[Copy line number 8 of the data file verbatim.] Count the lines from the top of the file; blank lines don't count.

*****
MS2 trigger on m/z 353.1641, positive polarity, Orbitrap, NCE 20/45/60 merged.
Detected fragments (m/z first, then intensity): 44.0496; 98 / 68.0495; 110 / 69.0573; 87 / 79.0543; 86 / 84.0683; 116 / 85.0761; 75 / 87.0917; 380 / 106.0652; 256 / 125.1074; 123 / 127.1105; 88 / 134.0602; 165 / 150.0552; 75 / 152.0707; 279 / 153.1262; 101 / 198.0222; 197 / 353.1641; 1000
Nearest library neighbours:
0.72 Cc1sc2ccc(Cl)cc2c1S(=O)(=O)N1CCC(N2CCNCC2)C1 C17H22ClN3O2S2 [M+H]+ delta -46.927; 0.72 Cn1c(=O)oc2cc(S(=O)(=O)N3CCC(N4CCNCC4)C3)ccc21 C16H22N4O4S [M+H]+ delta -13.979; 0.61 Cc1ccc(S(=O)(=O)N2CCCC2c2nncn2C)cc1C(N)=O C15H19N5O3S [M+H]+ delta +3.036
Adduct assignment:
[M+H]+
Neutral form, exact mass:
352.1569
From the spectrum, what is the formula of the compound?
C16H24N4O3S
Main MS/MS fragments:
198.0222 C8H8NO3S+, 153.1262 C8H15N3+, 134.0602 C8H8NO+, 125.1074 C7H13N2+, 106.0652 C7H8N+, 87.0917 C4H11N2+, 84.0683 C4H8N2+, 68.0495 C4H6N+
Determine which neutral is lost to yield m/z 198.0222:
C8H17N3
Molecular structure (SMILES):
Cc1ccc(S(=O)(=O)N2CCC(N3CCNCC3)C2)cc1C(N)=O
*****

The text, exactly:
352.1569